How many muscles in the human body

Written By The HealthMeth Team - Updated On Saturday, February 27, 2021 1:00 PM


The muscular system consists of a group of specialized cells called muscle fibers, and in fact, muscles connect to a number of other parts of the body to be able to perform their function, which are the bones, internal organs and blood vessels, and the main function of muscles is to contract with the aim of movement Therefore, it can be said that the various body movements are caused by muscle contraction, in cooperation with the joints and the skeletal system, including walking and jogging. Such as standing or sitting, the stability of the joints, and the production of heat through the metabolic processes that occur in the muscles, knowing that the production of heat during these processes is important to maintain the body temperature within acceptable limits. [1]

By completing talking about the role of muscles, it is indicated that healthy muscles allow a person to move freely and give him the strength necessary to enjoy various exercises, including swimming, and as is known, exercise contributes to maintaining a healthy heart, and performing the required tasks such as sweeping carpets and mowing the lawn. The muscles play an important role in giving the joints the desired shape, for example if the muscles around the knee weaken, the chance of injury and injury to the knee increases, and strong muscles help maintain the required body balance. [2]

To learn more about the muscular system, read the following article: ( Research on the muscular system ) .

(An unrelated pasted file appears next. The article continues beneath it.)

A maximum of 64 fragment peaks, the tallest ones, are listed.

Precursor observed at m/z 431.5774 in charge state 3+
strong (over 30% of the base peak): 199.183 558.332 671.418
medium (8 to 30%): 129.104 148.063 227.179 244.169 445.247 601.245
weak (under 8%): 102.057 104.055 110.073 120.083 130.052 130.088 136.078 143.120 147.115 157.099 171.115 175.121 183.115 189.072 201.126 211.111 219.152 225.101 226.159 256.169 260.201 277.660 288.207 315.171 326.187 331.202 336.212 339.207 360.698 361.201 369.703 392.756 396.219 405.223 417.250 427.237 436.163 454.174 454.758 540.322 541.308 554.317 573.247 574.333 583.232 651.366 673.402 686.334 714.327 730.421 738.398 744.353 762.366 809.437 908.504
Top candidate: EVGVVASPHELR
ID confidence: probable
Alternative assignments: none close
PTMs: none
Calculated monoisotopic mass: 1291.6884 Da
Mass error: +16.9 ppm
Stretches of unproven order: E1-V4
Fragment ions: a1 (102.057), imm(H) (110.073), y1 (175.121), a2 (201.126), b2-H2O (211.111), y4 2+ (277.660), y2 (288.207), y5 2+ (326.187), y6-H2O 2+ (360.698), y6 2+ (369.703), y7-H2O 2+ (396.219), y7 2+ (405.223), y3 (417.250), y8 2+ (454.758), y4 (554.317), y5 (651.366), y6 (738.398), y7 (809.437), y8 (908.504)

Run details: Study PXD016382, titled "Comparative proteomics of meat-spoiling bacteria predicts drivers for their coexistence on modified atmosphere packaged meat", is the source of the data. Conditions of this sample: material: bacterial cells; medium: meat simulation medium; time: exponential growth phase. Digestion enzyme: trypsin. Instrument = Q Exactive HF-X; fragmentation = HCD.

The number of muscles in the human body

The muscles of the body make up approximately 40% of the total body weight, because the number of muscles in the human body exceeds 600 muscles, and by talking about muscles, we show that each muscle consists of thousands of muscle fibers, and every muscle fiber is 40 mm long so that it consists of small strands of fibers Smaller in size are known as fibrils, and muscle strength depends mainly on the number of fibers that make up it, as for muscle contraction, it is under the command and control of nerves, and for muscle fuel it is simply adenosine triphosphate resulting from the body's metabolism of food, where it is used. Muscle adenosine triphosphate to produce kinetic energy. [3]

Types of muscles in the human body

There are three types of muscles in the human body , and they are briefly explained below: [4]

  • Skeletal muscles: also known as Striated muscles because they appear under the microscope in the form of strings, which are specialized tissues connected to bones in a way that allows their movement, and bones together with the skeletal muscles are known as the musculoskeletal system, and it is worth mentioning that these muscles are classified within voluntary movements, meaning That man controls its contraction and relaxation. In fact, the muscular system is the largest organ in the body, making up 45-55% of body mass. [5]
  • Smooth muscles: These muscles are also known as involuntary muscles, because their movement (contraction and extension) is not subject to human control, and they are present in blood vessels such as arteries, and many internal organs such as the gastrointestinal tract and the uterus, and these muscles are arranged in layers that contract in a specific order. [4]
  • Heart: muscle , are similar to these muscles with skeletal muscle they appear in the form of filaments under the microscope, but it is different from that heart muscle constrict and flattens without human consciousness and perception. [6]

To learn more about muscle types, read the following article: ( Muscle Types ) .


  1. "Introduction to the Muscular System" , , Retrieved June 13, 2020. Edited.
  2. "Basic facts about muscles" , , Retrieved June 13, 2020. Edited.
  3. "Muscles: Why are they important?" , , Retrieved June 13, 2020. Edited.
  4. ^ A b "Muscles" , , Retrieved July 13, 2020. Edited by .
  5. "Skeletal Muscle Thermogenesis and Its Role in Whole Body Energy Metabolism" , , Retrieved June 13, 2020. Edited.
  6. "Muscles" , , Retrieved June 13, 2020. Edited.